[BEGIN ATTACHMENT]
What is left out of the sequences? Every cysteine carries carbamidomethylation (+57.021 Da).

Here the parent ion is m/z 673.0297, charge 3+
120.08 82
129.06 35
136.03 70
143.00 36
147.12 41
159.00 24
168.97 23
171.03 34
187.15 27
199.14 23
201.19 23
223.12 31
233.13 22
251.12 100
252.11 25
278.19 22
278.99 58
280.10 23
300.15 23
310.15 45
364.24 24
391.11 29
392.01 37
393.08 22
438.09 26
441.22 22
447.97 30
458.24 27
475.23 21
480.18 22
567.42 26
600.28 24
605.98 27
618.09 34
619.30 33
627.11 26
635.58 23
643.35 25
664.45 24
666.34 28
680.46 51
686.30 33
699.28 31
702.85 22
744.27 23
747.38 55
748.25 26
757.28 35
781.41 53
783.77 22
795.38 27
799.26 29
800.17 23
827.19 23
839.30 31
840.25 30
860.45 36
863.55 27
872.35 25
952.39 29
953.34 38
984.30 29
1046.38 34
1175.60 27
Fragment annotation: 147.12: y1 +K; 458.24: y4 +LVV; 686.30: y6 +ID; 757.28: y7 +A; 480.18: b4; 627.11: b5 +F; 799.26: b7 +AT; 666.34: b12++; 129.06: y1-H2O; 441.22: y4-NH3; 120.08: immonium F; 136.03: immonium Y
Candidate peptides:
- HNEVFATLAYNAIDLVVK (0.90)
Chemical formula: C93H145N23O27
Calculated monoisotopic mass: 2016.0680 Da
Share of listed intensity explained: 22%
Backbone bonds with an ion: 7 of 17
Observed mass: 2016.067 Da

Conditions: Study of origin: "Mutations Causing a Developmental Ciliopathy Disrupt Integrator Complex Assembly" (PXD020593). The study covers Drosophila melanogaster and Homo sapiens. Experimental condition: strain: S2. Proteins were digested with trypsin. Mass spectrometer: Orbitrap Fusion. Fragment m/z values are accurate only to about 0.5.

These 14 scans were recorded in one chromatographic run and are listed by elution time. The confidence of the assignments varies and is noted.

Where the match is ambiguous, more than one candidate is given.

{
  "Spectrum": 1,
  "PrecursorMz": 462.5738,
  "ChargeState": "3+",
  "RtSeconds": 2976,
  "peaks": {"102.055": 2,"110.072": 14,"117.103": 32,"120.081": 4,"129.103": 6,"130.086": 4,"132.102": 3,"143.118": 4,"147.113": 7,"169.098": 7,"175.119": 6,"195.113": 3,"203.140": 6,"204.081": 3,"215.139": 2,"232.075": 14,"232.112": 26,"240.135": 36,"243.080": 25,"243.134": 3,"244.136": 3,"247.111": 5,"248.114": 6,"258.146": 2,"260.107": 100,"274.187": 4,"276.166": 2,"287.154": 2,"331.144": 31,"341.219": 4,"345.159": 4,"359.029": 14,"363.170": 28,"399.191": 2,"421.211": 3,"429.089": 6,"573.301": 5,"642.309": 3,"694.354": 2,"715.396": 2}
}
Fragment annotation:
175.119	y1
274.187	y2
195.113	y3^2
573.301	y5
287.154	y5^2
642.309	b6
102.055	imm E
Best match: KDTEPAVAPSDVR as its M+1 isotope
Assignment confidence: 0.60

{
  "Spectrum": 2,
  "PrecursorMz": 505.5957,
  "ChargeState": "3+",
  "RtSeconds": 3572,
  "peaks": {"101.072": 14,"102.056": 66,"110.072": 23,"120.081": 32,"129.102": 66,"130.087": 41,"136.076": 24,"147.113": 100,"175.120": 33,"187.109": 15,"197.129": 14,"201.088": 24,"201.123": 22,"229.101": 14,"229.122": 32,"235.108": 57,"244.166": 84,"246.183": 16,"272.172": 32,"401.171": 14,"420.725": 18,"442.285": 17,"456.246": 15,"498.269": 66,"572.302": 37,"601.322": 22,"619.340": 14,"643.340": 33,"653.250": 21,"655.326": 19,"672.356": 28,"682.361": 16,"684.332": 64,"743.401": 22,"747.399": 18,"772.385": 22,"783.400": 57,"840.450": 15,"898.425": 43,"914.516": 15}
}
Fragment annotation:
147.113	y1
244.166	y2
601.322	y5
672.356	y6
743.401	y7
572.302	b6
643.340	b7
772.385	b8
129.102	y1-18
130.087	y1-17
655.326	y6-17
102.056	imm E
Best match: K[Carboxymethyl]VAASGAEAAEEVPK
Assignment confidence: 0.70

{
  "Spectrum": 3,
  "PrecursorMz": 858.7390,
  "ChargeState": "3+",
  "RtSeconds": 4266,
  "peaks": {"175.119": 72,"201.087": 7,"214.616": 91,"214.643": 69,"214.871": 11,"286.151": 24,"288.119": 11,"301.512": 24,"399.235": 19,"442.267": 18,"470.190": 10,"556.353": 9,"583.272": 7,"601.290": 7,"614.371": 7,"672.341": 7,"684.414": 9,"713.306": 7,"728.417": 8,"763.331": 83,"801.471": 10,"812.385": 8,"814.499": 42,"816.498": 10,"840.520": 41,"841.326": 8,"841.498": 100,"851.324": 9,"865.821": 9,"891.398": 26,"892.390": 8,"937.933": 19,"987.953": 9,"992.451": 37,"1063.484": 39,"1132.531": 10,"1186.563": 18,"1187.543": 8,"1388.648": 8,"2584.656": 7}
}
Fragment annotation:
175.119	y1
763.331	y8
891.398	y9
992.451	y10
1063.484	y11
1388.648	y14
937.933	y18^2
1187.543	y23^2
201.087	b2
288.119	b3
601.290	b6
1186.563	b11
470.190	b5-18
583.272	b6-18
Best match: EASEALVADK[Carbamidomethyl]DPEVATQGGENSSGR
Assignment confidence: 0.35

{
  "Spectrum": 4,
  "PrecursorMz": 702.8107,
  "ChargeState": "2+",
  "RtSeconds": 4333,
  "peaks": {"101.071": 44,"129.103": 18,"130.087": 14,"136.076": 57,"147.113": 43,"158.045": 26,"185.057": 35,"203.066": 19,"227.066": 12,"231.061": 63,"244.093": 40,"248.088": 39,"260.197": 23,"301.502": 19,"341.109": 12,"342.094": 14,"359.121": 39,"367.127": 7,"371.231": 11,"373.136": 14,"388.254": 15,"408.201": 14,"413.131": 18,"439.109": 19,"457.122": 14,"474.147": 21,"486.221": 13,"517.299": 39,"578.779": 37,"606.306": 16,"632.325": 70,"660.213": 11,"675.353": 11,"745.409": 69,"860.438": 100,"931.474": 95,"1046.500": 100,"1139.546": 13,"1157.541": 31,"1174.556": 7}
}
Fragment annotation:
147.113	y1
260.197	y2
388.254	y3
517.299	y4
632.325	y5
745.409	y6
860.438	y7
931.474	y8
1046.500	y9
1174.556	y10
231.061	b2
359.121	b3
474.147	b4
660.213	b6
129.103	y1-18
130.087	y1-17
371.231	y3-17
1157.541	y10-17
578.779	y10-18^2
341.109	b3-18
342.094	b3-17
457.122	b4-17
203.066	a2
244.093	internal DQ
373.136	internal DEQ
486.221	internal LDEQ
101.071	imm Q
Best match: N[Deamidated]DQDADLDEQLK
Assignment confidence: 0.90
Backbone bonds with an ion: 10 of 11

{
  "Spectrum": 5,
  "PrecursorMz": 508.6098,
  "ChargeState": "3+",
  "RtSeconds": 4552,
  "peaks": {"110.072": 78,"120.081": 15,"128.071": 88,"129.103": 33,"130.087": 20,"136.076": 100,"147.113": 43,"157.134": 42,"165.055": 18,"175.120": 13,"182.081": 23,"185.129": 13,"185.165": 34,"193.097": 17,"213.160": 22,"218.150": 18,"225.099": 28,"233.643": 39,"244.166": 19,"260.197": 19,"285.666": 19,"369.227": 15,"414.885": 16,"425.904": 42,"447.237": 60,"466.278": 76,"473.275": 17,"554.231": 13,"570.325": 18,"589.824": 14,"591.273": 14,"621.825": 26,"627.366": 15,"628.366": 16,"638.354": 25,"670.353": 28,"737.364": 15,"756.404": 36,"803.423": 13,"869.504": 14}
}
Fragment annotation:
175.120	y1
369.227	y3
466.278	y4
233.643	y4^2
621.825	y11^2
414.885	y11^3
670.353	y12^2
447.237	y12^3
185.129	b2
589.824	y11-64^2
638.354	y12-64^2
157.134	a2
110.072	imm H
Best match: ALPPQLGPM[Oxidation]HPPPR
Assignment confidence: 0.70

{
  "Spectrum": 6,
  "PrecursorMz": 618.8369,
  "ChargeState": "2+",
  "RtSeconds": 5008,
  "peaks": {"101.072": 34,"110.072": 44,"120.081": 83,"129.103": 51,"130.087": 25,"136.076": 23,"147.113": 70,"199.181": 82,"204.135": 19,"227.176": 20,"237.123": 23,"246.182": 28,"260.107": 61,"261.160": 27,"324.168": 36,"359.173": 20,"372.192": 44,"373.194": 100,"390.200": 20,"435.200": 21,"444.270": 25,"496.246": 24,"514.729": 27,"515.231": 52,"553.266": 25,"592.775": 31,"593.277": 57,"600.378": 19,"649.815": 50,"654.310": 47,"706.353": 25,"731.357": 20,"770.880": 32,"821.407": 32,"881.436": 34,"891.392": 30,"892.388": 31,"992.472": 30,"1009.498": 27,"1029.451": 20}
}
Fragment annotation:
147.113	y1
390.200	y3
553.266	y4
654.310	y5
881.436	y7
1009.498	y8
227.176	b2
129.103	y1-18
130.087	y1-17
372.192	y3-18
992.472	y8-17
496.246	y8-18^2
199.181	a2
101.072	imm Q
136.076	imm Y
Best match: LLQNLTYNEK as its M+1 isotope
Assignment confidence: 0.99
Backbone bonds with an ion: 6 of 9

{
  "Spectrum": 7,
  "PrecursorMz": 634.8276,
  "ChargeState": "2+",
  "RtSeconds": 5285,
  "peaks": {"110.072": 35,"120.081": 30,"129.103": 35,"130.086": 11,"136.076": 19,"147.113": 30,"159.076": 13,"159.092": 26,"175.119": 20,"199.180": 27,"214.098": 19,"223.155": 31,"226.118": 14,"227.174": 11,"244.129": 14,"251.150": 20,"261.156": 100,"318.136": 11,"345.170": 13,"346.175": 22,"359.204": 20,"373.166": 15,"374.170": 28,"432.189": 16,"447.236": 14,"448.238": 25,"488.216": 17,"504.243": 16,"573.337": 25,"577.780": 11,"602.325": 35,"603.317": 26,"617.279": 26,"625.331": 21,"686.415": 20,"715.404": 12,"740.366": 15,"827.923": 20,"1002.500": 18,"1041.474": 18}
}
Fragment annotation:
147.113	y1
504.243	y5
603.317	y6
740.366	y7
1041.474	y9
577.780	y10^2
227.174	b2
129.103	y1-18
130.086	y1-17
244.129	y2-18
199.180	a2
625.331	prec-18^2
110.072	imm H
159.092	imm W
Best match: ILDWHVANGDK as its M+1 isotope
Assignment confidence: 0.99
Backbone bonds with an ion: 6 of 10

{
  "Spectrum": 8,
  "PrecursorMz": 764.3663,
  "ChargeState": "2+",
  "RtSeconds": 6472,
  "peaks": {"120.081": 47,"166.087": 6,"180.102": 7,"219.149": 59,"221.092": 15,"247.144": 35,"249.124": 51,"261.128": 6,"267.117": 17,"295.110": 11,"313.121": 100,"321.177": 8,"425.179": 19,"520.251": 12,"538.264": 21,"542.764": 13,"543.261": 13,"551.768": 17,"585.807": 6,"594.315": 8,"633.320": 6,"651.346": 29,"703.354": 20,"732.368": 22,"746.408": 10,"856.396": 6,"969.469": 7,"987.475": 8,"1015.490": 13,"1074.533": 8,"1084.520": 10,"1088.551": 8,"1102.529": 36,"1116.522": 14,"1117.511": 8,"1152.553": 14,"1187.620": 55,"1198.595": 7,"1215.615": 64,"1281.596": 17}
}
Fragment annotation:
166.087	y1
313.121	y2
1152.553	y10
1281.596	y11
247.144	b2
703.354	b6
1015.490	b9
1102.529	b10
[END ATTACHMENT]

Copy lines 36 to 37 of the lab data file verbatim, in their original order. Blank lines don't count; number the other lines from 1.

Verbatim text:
618.09 34
619.30 33